Meet Santhi Analytis, Our New Venture Fellow

We’re excited to welcome Santhi Analytis, Ph.D, as Venture Fellow to our full-time team at Designer Fund. As a startup founder, engineering leader with design expertise, and angel investor, Santhi brings a deep understanding of what it takes to build exceptional products and teams from 0 to 1.

Enrique originally met Santhi through the Stanford while she was completing her master's and doctorate degrees in Mechanical Engineering at Stanford University. She then co-founded and served as CTO of Moxxly, a Designer Fund portfolio company that reinvented the breast pump and was acquired in 2017 by Medela. More recently as VP of Engineering at Gradient, she led engineering and product design efforts to redesign air conditioning in homes with advanced heat pump technology, while saving space, installation costs and using a climate-friendly refrigerant. Gradient was recognized for its breakthrough product design with multiple awards including being named one of TIME’s Best Inventions of 2022 and a Fast Company World Changing Idea.

In her role as Venture Fellow on our investment team, Santhi will work closely with us over the next quarter to find exceptional founders, support due diligence, and improve our operations. Her passion for mitigating climate change, improving global health, and promoting underrepresented minorities in STEM fields aligns well with our mission.

To help introduce you to Santhi, we asked her a few questions below.

Tell us about your path into design. What was your design training at Stanford like?

From a young age, I was craftsy and artsy. I even kept a notebook of my invention ideas as a kid! But I really came into design as a career path from studying engineering. In college I became interested in designing medical devices, started a chapter of Engineering World Health, and did some needfinding interviews to build low cost medical equipment. Thinking that someday I would start my own medical device company, I moved to Silicon Valley after graduation to work at a startup which was later acquired by Boston Scientific.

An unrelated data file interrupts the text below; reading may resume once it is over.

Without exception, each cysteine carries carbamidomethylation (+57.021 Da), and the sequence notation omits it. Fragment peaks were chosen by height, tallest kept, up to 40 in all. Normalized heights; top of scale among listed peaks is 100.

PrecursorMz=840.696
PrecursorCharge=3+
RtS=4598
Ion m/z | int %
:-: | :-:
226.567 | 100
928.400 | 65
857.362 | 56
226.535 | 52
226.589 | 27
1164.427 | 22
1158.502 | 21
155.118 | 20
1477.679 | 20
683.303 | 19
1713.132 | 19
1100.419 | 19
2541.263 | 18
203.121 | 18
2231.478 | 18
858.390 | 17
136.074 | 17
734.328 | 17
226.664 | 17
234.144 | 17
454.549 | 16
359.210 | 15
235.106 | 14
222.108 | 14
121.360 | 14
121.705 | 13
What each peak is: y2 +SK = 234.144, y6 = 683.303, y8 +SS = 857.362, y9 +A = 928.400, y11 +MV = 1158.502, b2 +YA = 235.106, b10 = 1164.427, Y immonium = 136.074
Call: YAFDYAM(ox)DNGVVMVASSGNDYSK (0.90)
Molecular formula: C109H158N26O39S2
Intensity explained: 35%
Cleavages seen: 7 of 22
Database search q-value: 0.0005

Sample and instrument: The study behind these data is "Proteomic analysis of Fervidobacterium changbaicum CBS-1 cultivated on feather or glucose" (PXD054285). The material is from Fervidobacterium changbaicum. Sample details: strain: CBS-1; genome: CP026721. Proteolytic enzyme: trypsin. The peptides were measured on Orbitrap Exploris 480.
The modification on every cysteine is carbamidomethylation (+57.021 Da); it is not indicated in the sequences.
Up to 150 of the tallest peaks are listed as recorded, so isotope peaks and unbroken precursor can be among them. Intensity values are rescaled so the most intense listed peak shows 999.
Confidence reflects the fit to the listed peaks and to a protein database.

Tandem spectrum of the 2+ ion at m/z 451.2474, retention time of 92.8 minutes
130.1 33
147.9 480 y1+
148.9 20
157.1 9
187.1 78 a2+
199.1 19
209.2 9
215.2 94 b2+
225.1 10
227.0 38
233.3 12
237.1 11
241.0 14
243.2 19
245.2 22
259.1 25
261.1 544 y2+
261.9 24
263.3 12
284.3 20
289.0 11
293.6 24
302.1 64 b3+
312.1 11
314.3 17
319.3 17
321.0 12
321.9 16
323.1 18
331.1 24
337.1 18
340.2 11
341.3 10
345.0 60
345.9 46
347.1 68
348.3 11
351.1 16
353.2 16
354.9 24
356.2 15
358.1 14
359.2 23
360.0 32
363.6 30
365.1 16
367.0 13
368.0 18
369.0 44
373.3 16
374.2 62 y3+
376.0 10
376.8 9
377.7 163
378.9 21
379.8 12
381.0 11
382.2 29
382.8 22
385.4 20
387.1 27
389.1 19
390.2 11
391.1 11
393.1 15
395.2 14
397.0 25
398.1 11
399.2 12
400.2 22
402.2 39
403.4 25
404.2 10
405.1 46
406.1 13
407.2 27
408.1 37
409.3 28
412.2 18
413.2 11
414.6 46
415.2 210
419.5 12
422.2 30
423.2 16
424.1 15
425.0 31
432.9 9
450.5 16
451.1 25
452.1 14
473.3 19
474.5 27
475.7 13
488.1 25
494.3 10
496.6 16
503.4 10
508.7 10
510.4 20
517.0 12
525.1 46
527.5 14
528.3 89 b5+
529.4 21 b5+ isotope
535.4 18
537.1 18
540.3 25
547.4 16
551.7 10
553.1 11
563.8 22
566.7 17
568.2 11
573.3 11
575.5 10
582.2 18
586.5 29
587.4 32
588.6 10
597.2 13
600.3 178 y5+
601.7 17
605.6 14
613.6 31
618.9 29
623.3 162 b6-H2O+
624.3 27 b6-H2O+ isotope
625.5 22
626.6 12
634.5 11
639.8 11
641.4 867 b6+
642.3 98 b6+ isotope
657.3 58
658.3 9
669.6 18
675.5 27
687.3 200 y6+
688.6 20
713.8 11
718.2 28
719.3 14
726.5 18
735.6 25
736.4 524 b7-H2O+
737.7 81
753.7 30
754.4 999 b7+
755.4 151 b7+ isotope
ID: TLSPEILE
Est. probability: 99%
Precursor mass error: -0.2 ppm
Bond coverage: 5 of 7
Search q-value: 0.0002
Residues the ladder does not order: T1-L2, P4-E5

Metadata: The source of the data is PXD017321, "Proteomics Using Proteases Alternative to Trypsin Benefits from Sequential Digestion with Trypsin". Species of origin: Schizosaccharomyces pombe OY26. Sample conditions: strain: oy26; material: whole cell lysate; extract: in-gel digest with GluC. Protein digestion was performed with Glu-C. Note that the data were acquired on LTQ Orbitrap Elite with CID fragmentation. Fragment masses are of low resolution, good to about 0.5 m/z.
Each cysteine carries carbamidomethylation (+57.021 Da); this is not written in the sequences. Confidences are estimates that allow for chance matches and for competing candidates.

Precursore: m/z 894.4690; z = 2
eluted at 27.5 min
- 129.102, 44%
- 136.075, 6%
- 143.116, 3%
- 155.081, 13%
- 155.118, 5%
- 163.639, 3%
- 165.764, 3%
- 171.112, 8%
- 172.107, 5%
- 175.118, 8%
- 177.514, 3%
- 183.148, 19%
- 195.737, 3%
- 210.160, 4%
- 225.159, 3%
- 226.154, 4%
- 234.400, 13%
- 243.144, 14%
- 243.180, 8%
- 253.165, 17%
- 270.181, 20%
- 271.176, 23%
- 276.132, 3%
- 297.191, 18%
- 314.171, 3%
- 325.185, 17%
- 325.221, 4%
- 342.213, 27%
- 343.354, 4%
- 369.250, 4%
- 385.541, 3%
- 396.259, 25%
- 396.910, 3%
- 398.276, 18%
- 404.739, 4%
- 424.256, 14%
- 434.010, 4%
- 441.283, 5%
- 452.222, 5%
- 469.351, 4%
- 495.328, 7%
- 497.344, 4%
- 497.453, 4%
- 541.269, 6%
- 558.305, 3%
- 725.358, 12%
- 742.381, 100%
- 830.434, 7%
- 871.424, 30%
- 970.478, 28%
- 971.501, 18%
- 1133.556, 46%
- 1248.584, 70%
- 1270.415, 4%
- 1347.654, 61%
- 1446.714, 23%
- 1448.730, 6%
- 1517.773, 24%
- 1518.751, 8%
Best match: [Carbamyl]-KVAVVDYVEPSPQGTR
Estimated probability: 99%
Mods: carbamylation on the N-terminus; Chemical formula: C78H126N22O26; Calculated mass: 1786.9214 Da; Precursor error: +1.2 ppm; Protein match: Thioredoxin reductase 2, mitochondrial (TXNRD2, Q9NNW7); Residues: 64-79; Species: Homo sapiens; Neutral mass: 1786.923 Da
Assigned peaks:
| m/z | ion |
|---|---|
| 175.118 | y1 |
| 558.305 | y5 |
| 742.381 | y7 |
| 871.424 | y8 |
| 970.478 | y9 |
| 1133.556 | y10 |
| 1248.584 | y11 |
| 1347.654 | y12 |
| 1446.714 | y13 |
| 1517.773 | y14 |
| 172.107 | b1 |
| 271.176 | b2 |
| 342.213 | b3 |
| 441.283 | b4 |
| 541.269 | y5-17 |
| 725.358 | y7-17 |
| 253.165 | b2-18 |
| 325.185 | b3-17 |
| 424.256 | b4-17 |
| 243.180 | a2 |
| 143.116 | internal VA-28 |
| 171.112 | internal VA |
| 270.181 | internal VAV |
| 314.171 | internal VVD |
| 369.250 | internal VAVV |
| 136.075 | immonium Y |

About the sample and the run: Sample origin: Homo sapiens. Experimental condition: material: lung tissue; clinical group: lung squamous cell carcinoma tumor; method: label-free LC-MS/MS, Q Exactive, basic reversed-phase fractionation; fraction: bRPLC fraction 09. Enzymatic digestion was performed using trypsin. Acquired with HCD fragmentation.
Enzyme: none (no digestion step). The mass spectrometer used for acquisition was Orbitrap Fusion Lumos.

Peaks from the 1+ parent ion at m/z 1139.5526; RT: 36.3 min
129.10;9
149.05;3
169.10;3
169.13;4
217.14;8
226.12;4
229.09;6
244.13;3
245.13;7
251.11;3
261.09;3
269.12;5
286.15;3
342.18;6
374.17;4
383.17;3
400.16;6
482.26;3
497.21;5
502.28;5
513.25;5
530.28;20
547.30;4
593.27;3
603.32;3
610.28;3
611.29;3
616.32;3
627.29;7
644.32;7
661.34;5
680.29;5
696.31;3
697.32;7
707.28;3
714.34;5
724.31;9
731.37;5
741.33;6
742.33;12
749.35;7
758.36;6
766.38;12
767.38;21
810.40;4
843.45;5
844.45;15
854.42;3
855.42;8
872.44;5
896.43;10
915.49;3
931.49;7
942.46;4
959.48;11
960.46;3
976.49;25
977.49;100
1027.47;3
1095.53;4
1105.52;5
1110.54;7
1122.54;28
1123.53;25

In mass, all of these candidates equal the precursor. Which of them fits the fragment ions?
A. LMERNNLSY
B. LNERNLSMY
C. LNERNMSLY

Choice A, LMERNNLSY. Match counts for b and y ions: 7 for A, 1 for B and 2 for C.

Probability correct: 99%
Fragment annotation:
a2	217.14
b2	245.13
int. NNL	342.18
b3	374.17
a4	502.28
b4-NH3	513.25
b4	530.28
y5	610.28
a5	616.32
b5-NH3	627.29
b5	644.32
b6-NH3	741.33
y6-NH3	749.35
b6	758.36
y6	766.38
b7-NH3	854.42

Then I started getting really interested in robotics for minimally invasive surgeries. That led me to doing my graduate studies at Stanford. I got a lot of my core design thinking training from the Mechanical Engineering entrepreneurial capstone course ME310. It was a year-long project based course with industry sponsors. I also was a course assistant a couple years later and developed a curriculum to help students learn how to prototype mechatronic components with microcontrollers. I enjoyed learning a lot of tools for predicting future user behavior and technological innovation with the ME410 series. To further solidify my user-centric design skills, and to get back to my interests in solving problems for the developing world, I was involved with the’s Design for Extreme Affordability. To summarize my training at Stanford, I had a lot of opportunities to learn good design methodology, as well as hardcore engineering skills (robotics, computer vision, human-computer interaction, etc.), and put them into practice.

Between industry sponsored projects with large consumer electronics companies, internships and research support from medical robotics companies, and even the odd art installation project (I built a couple mind-controlled drawing robots that moved based on brainwave activity), during my time at Stanford I learned to embody the cycle of build, test, and iterate.

During your roles as CTO at Moxxly and as VPE at Gradient, how did design have an impact on the success of the companies? What product design principles did you lean on the most to build the products?